The Federal Bureau of Investigations (FBI) has taught its agents in the past that they can "bend or suspend the law" as they are involved in the wiretapping of suspects. The agency has since said they really didn't mean it.

They have since removed the instruction from their counterterrorism training curriculum, calling it an “imprecise” instruction. One has to wonder just why it was that they removed the material. Was it because they were caught teaching such things?

Many national security attorneys have said it is a good thing because it is a very serious thing to claim that they can twist the law in order to go after suspects is just wrong. I agree it is.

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However, the larger picture is the fact that such statement even made it into a curriculum in training agents is disturbing. Once you have trained agents with this material, it becomes rather difficult to remove from their mindset, especially when those in charge promoted such criminal activity. Yes, it is criminal activity.

The response from the FBI is unsatisfactory as well. For them to pull the curriculum and claim it is simply an "imprecise" instruction is far from the truth. The fact is: It was completely wrong and illegal instruction. Someone should lose their job over such curriculum being implemented in the first place.

“Dismissing this statement as ‘imprecise’ is a rather unsatisfying response given the very precise lines Congress and the courts have repeatedly drawn between what is and is not permissible, even in counterterrorism cases, over the past decade,” Steve Vladeck, a national-security law professor at American University, says. “It might technically be true that the FBI has certain authorities when conducting counterterrorism investigations that the Constitution otherwise forbids, but that’s good only so far as it goes.”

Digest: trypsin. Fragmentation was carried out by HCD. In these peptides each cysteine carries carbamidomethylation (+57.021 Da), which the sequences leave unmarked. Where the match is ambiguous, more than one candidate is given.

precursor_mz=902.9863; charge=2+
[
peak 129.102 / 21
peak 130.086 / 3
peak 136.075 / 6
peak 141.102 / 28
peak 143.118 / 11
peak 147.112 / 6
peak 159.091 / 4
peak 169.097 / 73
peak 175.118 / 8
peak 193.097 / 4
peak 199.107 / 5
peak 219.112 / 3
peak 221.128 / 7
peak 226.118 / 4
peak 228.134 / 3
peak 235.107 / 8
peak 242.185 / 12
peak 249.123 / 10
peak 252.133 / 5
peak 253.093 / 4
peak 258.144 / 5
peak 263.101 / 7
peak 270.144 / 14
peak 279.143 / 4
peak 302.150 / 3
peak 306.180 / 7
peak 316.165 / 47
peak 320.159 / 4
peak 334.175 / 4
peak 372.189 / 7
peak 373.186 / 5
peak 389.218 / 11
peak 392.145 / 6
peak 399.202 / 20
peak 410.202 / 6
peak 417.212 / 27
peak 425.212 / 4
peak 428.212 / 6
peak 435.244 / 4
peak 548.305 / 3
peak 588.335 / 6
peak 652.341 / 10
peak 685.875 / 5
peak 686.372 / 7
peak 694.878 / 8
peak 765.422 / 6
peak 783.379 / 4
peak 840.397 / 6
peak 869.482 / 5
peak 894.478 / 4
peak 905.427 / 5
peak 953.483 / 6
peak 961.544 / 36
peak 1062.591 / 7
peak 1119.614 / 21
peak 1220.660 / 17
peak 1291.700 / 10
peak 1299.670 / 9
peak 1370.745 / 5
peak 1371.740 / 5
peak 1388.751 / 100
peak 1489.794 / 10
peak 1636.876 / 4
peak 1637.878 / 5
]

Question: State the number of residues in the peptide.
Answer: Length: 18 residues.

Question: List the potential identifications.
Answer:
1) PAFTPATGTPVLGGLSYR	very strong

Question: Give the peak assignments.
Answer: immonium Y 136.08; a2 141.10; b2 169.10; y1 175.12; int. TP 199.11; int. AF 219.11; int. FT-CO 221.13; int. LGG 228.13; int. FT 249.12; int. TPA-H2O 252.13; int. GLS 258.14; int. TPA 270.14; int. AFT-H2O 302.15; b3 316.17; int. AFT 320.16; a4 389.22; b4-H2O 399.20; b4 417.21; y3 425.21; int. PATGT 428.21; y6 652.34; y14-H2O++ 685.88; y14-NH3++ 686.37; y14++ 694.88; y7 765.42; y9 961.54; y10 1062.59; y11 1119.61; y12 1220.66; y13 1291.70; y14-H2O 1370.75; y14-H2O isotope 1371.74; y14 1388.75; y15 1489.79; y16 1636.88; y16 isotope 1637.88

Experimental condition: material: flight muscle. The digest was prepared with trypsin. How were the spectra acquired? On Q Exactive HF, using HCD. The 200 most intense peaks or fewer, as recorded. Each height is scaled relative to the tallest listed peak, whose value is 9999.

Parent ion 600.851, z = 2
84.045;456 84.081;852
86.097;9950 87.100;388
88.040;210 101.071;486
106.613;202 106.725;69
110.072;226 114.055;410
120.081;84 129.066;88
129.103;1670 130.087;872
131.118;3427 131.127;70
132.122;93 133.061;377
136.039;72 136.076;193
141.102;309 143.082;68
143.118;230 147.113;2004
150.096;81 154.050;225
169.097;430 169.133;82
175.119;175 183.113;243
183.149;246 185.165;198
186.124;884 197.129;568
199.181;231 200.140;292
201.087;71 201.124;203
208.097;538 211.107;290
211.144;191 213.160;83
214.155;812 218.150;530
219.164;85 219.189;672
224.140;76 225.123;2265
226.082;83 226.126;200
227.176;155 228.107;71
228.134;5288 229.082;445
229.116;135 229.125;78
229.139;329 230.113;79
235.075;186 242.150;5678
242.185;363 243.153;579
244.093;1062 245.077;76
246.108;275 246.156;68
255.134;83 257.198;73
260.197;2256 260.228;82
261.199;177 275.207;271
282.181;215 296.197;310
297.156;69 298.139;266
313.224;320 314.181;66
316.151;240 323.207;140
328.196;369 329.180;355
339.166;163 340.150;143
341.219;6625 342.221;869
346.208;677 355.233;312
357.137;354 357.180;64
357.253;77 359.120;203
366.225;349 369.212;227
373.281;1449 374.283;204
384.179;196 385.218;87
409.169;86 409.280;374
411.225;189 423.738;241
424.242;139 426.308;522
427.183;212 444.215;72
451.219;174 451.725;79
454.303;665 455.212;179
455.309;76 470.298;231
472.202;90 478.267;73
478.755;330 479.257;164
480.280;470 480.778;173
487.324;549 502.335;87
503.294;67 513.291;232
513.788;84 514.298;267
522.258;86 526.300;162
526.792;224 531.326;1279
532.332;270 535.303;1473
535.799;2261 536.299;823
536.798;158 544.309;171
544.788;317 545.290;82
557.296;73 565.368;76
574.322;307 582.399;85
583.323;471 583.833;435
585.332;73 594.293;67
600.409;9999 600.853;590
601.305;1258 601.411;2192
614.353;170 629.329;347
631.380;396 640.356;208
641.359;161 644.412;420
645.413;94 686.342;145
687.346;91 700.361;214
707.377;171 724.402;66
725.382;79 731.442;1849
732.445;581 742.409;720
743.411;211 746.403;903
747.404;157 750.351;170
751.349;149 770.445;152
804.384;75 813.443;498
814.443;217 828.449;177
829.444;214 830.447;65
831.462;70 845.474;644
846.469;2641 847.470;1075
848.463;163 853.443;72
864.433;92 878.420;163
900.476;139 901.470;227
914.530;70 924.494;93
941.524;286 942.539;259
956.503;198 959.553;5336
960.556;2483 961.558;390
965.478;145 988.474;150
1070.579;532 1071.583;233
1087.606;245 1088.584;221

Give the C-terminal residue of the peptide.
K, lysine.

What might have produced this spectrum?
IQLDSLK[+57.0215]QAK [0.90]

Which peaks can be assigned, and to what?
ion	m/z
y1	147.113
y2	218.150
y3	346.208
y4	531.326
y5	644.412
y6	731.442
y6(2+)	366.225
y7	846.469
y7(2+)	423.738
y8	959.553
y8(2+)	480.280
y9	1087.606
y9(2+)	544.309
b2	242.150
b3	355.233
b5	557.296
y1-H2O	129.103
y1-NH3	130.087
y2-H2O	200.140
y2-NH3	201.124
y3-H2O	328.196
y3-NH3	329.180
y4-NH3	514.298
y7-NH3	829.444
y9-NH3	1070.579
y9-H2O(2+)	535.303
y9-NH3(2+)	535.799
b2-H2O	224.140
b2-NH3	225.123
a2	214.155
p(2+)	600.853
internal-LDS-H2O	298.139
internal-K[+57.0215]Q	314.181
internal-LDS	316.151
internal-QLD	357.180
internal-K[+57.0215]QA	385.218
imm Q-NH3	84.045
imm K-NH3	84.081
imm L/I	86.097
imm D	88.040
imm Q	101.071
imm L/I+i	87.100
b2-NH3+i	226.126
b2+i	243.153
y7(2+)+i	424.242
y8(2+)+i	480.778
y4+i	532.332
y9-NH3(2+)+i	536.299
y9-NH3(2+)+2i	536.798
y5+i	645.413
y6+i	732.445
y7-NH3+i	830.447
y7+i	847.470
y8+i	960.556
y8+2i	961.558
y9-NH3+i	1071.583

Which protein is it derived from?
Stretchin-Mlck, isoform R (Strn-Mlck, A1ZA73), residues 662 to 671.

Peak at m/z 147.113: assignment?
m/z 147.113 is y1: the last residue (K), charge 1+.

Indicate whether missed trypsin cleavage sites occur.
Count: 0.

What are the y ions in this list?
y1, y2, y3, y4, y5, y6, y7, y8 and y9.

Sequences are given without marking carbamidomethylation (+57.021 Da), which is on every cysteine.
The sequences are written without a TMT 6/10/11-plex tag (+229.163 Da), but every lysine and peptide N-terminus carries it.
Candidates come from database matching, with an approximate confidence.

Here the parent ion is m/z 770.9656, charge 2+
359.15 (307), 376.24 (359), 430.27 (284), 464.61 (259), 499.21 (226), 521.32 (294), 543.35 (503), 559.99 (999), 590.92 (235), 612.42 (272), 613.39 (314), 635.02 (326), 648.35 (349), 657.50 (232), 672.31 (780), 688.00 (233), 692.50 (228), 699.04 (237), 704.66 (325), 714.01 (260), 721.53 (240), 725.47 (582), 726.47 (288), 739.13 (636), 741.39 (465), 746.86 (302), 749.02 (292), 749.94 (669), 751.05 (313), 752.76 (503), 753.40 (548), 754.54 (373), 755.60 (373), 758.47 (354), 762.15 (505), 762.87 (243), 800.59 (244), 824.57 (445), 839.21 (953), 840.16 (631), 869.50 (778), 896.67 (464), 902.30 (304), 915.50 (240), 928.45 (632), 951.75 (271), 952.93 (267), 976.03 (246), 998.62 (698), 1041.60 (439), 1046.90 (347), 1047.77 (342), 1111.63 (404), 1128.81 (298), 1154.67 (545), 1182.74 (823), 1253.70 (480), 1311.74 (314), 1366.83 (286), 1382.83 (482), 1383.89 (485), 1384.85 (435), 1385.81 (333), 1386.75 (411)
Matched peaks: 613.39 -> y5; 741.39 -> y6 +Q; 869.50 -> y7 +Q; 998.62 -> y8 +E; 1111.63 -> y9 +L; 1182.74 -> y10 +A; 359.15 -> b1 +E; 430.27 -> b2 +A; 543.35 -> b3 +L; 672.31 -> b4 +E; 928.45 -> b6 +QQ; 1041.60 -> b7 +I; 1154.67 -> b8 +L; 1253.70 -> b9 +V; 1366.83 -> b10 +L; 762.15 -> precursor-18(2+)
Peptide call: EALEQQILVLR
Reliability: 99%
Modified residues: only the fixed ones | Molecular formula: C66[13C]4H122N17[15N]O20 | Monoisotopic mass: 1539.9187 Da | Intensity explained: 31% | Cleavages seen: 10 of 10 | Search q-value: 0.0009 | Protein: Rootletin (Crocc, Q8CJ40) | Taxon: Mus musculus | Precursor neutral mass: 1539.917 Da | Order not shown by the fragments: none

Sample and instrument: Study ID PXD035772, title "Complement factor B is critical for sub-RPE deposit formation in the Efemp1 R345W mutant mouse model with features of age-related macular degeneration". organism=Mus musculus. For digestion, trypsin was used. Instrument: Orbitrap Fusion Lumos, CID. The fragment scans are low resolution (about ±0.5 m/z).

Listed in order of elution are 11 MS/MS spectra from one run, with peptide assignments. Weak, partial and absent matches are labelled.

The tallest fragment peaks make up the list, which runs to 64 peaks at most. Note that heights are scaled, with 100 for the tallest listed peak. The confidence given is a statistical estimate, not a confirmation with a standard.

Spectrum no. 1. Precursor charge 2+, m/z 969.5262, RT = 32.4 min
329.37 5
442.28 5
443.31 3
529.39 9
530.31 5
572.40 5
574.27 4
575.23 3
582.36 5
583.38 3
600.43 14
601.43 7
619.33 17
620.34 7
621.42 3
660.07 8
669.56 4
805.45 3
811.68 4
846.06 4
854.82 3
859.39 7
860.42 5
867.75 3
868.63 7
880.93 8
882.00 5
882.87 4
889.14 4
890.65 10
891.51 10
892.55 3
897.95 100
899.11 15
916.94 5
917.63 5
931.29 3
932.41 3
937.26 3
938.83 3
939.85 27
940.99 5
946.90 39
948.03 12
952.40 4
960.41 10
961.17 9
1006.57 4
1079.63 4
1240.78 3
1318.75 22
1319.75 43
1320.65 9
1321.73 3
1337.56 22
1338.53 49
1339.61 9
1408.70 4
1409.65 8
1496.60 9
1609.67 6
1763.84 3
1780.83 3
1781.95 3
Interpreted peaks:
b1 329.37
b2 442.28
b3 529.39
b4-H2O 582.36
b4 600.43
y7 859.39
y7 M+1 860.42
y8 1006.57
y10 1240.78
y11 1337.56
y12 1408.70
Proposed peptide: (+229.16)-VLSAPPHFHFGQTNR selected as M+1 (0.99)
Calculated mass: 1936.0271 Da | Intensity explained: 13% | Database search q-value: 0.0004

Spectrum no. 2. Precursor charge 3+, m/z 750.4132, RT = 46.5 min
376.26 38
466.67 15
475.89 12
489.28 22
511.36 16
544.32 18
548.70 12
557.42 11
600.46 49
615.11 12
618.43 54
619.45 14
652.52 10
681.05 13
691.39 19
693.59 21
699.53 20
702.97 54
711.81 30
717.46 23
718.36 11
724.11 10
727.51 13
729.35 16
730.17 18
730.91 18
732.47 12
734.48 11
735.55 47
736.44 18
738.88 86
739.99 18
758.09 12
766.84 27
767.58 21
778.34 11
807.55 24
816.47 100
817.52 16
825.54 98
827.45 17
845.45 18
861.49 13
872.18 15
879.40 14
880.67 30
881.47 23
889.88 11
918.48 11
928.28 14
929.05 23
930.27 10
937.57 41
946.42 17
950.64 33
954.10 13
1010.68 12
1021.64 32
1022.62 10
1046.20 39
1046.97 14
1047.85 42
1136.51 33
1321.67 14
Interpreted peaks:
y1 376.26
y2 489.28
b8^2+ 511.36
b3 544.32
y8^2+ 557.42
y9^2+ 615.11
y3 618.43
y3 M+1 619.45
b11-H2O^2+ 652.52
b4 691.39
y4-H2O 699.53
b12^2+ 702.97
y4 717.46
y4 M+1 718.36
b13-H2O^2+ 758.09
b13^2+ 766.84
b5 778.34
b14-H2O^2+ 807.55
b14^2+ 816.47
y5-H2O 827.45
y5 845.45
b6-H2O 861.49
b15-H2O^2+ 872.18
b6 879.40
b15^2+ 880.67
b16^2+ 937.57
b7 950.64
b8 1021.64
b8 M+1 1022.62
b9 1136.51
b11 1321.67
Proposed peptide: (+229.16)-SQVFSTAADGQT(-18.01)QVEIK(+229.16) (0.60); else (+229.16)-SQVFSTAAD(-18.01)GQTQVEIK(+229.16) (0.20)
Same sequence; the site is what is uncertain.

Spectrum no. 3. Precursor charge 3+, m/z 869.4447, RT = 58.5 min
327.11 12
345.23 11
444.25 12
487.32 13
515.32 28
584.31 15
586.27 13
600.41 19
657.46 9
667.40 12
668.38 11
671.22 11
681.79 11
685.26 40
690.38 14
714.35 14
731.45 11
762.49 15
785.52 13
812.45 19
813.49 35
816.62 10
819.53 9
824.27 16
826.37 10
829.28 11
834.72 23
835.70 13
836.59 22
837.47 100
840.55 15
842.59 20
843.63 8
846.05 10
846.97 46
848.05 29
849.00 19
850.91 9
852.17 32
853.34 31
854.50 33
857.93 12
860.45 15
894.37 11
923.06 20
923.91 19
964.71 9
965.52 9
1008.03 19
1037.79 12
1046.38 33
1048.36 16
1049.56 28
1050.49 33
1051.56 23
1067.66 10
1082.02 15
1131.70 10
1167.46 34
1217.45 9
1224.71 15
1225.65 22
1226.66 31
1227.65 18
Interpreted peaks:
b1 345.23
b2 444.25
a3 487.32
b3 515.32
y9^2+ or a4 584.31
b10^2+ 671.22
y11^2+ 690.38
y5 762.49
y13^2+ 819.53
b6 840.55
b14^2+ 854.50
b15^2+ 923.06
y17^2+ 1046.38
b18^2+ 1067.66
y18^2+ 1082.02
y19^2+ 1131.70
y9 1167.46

When first contacted the FBI was unwilling to release the documents in question. However, the finally did release the document but failed to provide information as to who prepared the document; how long it was in circulation; and how many FBI agents, analysts and officials received its instruction.

Robert Chesney, a national-security expert at the University of Texas’ law school, said, "This certainly does not read as if a lawyer wrote it. Congress has given the FBI the authority to wiretap, collect business records, and gather other forms of information for intelligence purposes, subject to certain safeguards. It is a severe misstatement to refer to the exercise of these lawful authorities as ‘bending’ or ‘suspending’ the law; that mischaracterization runs the risk of both delegitimizing these lawful tools and, simultaneously, conveying to agents the mistaken impression that there might be some more general power to disobey the law during intelligence investigations.”

Though there was a six-month review of improper counterterrorism training by the Senate Judiciary Committee, there were absolutely no FBI officials that received disciplinary action.

And the government wonders why the American people don't trust them.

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